Critics have tried to dispel divergence analysis, but these examples from MoneyShow's Tom Aspray show that when executed properly, reliable signals are generated that can help determine market tops and bottoms.
Almost 30 years ago, using a series of networked Apple II computers, I started doing research and began writing about divergence analysis. Over the years, I developed some rather specific guidelines to analyze divergences. In the past few years, there have been a number of articles about divergence analysis that I feel do not allow it to be judged correctly as a technical tool.
In my opinion, these all have one common flaw, as no matter whether they are trying to prove that divergence analysis works or doesn't work, they only look at the daily data. I have always focused my divergence analysis on the weekly data because I find it to be the most reliable.
Over the years, I have observed consistent weekly patterns in the Relative Strength Index (RSI) that are quite useful in determining both intermediate-term tops and bottoms. Often times, weekly RSI divergences will confirm signals from other technical tools like the on-balance volume (OBV), which gives even greater validation to the analysis.
In these examples, I am using the 14-period RSI with a 21-period weighted moving average (WMA). Typically, at major turning points, you will be able to observe the formation of one or more divergences at overbought or oversold levels that form over a six- to 20-week time period. These divergences then must be confirmed by a move in the RSI below a significant support level or above a key resistance level.
Generally, when daily divergences are formed but no there are no weekly divergences, the daily divergences just signal corrections within the intermediate-term trend. The daily RSI analysis can often be used to identify continuation patterns within the major trend.
Those analysts who are only looking at daily divergences conclude that divergence analysis does not work because they observe a series of daily divergences within an intermediate-term trend. As a result, they are often whipsawed and fail to catch the major trend.
I hope the following examples will encourage readers to do their own analysis, especially on the weekly data, as only then will you have the confidence to act on your divergence analysis.
Let's look at the weekly chart for Apple Inc. (AAPL), one of the most followed companies of the past decade. This chart covers the period from March 2007 through early-September 2008.
In April 2007, the RSI moved above its 21-period WMA (green line) as AAPL started its rally from the $90 area. Both the price and RSI continued to move higher until July, when the iPhone was released. The stock peaked just below $150, forming a weekly doji with the RSI at 83. During the following three-week correction, AAPL declined 25% from its highs and the RSI dropped back to support in the 55 area.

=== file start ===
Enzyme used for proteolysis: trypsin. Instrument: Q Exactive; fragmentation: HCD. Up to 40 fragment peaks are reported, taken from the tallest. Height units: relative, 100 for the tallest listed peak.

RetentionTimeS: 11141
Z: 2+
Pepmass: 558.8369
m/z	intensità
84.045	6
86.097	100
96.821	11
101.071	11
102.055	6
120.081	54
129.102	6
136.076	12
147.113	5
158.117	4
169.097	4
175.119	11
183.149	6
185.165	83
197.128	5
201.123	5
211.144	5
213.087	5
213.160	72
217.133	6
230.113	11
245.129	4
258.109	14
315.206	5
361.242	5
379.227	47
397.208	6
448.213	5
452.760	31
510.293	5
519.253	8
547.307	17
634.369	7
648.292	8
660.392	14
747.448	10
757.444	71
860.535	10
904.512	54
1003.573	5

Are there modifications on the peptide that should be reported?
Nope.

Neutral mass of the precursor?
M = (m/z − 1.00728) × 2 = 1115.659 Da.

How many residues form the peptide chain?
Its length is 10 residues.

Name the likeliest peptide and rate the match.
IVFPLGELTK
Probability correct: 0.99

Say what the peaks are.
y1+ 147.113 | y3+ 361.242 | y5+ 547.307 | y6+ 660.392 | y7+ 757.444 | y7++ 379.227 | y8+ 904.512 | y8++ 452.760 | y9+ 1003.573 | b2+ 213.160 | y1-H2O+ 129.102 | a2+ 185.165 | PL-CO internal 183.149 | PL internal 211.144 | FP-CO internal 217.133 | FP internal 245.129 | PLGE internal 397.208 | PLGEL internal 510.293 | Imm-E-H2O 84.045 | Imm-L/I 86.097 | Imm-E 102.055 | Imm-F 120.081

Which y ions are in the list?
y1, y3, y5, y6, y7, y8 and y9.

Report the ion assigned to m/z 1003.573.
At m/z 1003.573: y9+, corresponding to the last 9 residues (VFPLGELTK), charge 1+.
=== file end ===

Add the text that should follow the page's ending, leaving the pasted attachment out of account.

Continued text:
By the middle of September, the RSI moved back above its weighted moving average and AAPL closed higher for the next eight weeks. By early November, it had reached the $190 level.
The RSI did not make new highs, as it instead formed lower highs, line A, peaking just above 81. After a two-week correction, AAPL again turned higher, and by late December, the stock surpassed the $200 level.
At these new price highs, a second negative divergence was formed in the RSI, line B, as it only reached the 72 level. This suggested that an important top might be forming.
Two weeks after the highs (line 1), the RSI dropped below key support at line C. This confirmed the negative divergences in the RSI, consistent with the completion of an intermediate-term top. Over the next six weeks, AAPL dropped almost 30% before stabilizing in the $115 area.
By the end of March, the RSI had moved back above its weighted moving average. Over the following seven weeks, AAPL rallied slightly above $190. The weekly RSI rallied up to the 65-70 area, but by the latter part of June, it had dropped back below its WMA.
The rebound in the RSI failed at previous support indicted by line C. After a six-week decline, the RSI bounced, but was only able to make it slightly above its WMA. The subsequent violation of the seven-month RSI support, line D, was a strong signal that the downtrend had resumed.
NEXT: Study Important Signals on Daily Chart for Apple